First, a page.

1. Review the website links to see samples of Tic-Tac-Toe activity sheets teachers have made for their students.

Sample Tic-Tac-Toe Activities:

  1. Using the TIC-TAC-TOE template, choose a topic, specify the grade level, and fill in with activities that students could choose from and complete to demonstrate their knowledge. Activities should allow for a variety of learning styles and preferences

EXAMPLE: Community Safety Grade Level: Adult Transition

While we are out in the community, identify, by taking a picture or drawing, the community safety sign.

Evaluate how you would know when it’s the pedestrian’s turn to walk across the street.

Label the different safety signs in the picture.

Demonstrate the steps needed, to safely cross the street, in the community.

Predict what can happen if a person is in the middle of the street and the crossing light has turned red (“do not cross” sign).

Write a summary explaining why it is important for everyone to follow safety signs.

Select two community safety signs below. Use the compare and contrast bubbles to write similarities and differences between the safety sign meanings.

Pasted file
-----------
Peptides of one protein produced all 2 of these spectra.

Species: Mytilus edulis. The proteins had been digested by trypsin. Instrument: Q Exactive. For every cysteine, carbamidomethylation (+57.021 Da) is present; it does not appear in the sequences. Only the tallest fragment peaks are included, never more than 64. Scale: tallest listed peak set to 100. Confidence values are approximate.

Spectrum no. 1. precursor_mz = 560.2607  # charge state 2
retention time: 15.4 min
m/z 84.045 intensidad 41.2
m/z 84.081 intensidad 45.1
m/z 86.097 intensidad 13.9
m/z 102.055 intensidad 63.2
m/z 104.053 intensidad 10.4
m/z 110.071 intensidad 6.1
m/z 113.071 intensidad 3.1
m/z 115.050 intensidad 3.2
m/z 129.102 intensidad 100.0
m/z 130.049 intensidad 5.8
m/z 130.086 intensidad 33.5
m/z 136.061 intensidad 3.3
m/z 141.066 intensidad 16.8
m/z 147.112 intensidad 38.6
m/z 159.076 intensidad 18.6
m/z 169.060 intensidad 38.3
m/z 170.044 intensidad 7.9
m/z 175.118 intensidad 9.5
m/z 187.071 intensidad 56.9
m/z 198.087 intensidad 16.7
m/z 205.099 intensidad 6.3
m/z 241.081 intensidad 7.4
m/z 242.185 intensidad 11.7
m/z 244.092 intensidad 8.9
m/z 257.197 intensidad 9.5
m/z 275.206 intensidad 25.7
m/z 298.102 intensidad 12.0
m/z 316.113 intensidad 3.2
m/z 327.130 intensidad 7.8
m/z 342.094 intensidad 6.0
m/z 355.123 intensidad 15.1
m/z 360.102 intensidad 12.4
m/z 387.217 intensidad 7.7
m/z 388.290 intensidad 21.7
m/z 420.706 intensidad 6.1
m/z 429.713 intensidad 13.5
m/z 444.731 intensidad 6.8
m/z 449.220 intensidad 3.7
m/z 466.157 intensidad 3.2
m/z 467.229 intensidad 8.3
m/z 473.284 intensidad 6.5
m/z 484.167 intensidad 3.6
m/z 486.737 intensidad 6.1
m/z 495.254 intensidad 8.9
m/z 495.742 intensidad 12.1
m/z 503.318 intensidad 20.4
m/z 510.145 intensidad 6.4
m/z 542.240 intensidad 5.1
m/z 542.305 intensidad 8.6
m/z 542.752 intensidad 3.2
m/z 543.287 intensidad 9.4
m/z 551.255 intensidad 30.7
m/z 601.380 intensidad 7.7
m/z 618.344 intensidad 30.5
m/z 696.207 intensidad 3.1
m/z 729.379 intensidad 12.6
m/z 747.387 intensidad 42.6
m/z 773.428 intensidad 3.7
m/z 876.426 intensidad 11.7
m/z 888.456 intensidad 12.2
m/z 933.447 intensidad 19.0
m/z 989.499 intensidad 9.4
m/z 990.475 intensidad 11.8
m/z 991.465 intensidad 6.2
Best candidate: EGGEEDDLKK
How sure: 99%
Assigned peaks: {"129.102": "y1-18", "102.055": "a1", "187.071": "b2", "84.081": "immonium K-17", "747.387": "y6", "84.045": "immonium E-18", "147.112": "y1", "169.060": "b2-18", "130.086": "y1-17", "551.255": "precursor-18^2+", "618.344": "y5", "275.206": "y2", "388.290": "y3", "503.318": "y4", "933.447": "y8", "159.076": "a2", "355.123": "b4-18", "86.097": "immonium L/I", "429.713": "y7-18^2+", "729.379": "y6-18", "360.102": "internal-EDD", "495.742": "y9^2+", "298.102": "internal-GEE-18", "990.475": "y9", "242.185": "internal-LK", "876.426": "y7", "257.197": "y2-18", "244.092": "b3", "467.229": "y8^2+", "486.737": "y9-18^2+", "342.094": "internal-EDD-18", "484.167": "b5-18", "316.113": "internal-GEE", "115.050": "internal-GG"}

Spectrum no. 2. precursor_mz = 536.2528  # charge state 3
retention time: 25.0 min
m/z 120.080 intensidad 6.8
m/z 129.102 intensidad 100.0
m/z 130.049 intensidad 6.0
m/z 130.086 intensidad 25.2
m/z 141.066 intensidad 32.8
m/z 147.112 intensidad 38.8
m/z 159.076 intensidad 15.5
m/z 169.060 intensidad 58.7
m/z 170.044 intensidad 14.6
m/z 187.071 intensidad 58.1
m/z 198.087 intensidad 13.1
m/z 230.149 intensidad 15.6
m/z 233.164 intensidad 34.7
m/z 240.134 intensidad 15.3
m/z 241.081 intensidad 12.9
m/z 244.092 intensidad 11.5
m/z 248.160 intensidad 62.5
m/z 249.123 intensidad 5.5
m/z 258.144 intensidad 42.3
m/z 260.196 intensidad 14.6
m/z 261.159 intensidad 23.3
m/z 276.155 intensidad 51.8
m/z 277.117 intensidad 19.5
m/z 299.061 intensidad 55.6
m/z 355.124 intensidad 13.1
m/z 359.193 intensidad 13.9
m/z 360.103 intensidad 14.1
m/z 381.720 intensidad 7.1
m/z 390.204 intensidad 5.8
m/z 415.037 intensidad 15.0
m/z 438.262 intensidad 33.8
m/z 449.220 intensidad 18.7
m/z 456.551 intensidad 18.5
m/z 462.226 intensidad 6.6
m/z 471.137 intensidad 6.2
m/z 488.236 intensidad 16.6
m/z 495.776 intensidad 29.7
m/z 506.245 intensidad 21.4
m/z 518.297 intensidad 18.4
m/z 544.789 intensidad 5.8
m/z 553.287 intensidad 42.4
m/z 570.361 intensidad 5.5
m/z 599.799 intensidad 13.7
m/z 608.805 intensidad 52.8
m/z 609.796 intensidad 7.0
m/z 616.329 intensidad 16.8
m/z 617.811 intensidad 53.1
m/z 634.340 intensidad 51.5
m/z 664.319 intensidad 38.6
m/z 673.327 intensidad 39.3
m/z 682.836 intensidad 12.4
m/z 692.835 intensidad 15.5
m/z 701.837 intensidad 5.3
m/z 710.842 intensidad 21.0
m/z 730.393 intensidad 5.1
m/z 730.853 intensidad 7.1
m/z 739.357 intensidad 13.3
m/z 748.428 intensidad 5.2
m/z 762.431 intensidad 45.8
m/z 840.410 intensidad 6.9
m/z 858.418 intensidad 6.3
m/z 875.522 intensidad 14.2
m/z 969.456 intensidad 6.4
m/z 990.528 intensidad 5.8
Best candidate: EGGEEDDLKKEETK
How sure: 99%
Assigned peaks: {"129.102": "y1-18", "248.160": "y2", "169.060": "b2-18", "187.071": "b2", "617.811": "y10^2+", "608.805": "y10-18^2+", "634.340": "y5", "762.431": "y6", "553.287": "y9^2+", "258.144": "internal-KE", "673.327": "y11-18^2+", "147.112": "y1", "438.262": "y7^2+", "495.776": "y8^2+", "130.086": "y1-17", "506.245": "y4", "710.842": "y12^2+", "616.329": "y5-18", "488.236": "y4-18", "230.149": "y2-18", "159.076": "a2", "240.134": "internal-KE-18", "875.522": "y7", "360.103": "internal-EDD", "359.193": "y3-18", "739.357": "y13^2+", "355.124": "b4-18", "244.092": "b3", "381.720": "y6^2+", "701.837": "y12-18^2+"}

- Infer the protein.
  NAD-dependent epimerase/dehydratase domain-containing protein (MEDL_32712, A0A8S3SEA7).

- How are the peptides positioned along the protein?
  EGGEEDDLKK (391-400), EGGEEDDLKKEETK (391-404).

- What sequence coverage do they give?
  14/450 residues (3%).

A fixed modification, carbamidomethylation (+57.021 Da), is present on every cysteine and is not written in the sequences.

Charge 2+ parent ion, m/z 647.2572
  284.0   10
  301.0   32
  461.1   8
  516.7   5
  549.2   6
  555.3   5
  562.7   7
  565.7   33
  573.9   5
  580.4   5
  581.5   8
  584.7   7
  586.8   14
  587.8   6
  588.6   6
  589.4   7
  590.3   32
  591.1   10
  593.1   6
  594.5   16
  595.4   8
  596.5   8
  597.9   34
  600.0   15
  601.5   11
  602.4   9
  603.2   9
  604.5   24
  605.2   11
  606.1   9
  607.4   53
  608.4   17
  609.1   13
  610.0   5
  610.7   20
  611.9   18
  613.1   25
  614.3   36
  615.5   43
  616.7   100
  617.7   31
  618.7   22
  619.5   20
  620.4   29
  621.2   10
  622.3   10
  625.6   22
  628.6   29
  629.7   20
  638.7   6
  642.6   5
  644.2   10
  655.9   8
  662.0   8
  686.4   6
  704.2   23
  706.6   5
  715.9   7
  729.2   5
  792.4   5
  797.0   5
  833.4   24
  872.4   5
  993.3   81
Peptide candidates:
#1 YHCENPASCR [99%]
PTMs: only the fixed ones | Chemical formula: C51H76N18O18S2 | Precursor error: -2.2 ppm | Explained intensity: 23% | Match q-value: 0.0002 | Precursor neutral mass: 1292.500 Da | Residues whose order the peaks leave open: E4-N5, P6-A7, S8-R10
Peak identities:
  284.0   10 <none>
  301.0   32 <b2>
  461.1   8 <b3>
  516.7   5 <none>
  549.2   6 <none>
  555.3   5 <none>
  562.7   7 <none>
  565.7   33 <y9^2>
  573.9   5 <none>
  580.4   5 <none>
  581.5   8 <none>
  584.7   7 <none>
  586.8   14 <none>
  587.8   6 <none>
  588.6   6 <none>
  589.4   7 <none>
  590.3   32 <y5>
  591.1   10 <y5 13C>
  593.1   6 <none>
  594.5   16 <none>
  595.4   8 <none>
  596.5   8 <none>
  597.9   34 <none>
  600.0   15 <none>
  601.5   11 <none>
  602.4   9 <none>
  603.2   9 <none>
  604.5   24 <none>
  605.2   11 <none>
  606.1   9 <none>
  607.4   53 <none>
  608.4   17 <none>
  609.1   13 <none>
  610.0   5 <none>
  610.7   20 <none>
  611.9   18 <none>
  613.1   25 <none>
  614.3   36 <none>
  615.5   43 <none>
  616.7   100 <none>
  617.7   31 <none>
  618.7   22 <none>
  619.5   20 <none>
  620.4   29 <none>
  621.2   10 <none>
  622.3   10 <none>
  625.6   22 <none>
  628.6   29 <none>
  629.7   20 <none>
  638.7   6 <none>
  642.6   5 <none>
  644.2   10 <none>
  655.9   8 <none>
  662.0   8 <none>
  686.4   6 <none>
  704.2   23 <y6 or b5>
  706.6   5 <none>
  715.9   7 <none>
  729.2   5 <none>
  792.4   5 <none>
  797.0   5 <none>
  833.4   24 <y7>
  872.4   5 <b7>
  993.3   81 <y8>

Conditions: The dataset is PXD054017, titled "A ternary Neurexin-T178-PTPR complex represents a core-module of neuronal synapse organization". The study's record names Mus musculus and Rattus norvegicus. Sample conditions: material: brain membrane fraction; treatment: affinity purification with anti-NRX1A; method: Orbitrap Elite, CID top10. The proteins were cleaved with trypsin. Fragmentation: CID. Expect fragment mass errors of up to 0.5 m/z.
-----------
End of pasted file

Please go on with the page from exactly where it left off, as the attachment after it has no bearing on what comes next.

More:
Write a letter to a friend listing the steps to take before crossing the street, on the crosswalk.

Create a song that you can sing to remind yourself of the steps to take before crossing the street.

Inclusive Online Assignment – History /Social Science

Template for Inclusive Practices in Teacher Education Coursework

Inclusive Practices in Teacher Education Coursework
Content Area History/Social Sciences
Program MSCP, UDCP

2.1 Locate resource materials that are relatively free of bias, which foster learning and present perspectives of different cultural, linguistic, ethnic, and socioeconomic backgrounds

2.2 Integrate technology using such instructional resources such as social studies software and the Internet to conduct research, to tap global information sources, and for global communication